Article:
We proudly introduce our son, Jonah Neal Kerr, who was born this morning at 6:44 a.m. after a nice, short labor. Jonah weighed 8 lbs. 14 oz. and was 20 inches long. We are very blessed and thank God for this wonderful gift.
A photo from a couple weeks ago when I was 31 weeks pregnant.
Trying to find the perfect tree
Here she is! Meet our Christmas tree, Anna.
Christmas Benefit Recital
An early Christmas present
A White Christmas
I’ll post more of my “book” soon. It turns out Aaron has to help me with some formatting issues, thus slowing down the process.
Last year I started writing a book. Aaron had written “The Sneezing Christmas Tree” in 2011, and he made it look so easy. I discovered that what Aaron makes look easy is actually very difficult for most people. Writing a book, while juggling the needs of my family, was hard! Pretty much the only way I could do it was to not get enough sleep or to use my very limited out-of-the-house-without-kids time to write–which meant I wasn’t spending time with friends.
Nobody outside my family has read what I started, but I decided I might as well share it instead of just letting it sit on my computer. Since our experience on Martin Luther King Jr. Day last year sparked the idea of writing a book, I decided today would be a great day to share the beginning of my writing. I’ll post a little at a time over the next few weeks.
Playing tag in sub-zero weather probably wasn’t the best idea. The long-awaited January snow–the first real “snow” of the season–was falling beautifully outside. The previous winter had given us very few opportunities for playing in the snow, having been unseasonably warm. This winter started much the same–until January 21. The blanket of white perfection beckoned us.
The windchill was -6 degrees F. I’ve heard it said there’s no such thing as bad weather, just improper dressing. We weren’t about to let the cold keep us from having fun. We bundled warmly and started toward the backyard.
Knowing the drill, the girls made paths immediately. Soon we had a perfect course for playing tag, and the game began. For a few minutes we chased and giggled and fell in the snow.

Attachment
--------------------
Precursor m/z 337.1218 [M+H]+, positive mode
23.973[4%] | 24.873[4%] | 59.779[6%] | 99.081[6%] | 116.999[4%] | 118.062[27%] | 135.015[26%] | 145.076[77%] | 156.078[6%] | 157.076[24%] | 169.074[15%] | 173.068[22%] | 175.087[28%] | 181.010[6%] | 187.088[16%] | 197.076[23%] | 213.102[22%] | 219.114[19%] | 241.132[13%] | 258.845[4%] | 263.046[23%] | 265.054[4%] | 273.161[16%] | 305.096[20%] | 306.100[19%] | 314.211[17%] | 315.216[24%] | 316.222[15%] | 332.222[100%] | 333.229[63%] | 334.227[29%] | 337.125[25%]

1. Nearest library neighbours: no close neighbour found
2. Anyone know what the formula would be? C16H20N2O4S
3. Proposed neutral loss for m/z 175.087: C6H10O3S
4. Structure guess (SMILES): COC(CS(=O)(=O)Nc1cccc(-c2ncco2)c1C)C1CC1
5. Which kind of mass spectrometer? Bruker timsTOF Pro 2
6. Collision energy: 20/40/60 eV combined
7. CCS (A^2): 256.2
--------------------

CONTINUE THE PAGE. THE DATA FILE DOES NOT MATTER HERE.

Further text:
“I know I’m a little out-of-shape,” I began, “but my lungs are really burning.”
“Yeah, mine, too,” said the girls.
“And my feet are frozen,” added Kayla. Her boots had fallen off a few times during the game.
Visions of hot chocolate danced through our heads as we left the extreme cold and returned to the comfort of our house. Soon we were sitting around the table with mugs of rich cocoa warming our hands.
I didn’t really plan what happened next. I just asked a question.
“Does anyone know what today is?”
“Flowery’s birthday!” the girls answered.
“That’s right. It is Flowery’s birthday.” Kayla, my oldest, pretends to be the mother of 16 children. And of course, a mother always remembers her child’s birthday.
“Do you know what else today is? I’ll give you a hint. It’s a holiday.”
Their guesses were cute–Valentine’s Day and Easter–but they didn’t know it was Martin Luther King Jr. Day.
“Oh yeah. I saw that on the calendar. What’s Martin Luther King Jr. Day?” asked Kayla.
This was the second time we had talked about Dr. Martin Luther King, Jr. The first time happened on a warm fall afternoon more than two years ago. I still remember it clearly. Kayla, Madeline, and I sat together on the deck as they practiced writing and capitalizing the names of holidays. We started with the first holiday in January but never made it past Valentine’s Day. They had so many questions about the life of Martin Luther King, Jr.
They were young then–six and four–so I didn’t expect them to remember everything we talked about. What mattered most was their curiosity and engagement in what we were doing. That same curiosity–that same passion for learning–was still there more than two years later.
Now eight and six, they had another sister joining the discussion. Savannah, four, no longer took an afternoon nap.
I pulled “American Heroes” from our bookshelf and began reading. Soon I needed a map.
Together we found places MLK Jr. lived and traveled. We discussed doctorate degrees, protest marches, and boycotting. We talked about police officers, nonviolent protesting, and Rosa Parks. We conversed about equality and not being judged by the color of our skin. We watched King’s famous “I Have a Dream” speech and learned about the Nobel Peace Prize. We looked at pictures of the Lincoln Memorial and Washington Monument. The girls asked many questions, and Madeline wanted to know why someone would want to assassinate such a great man.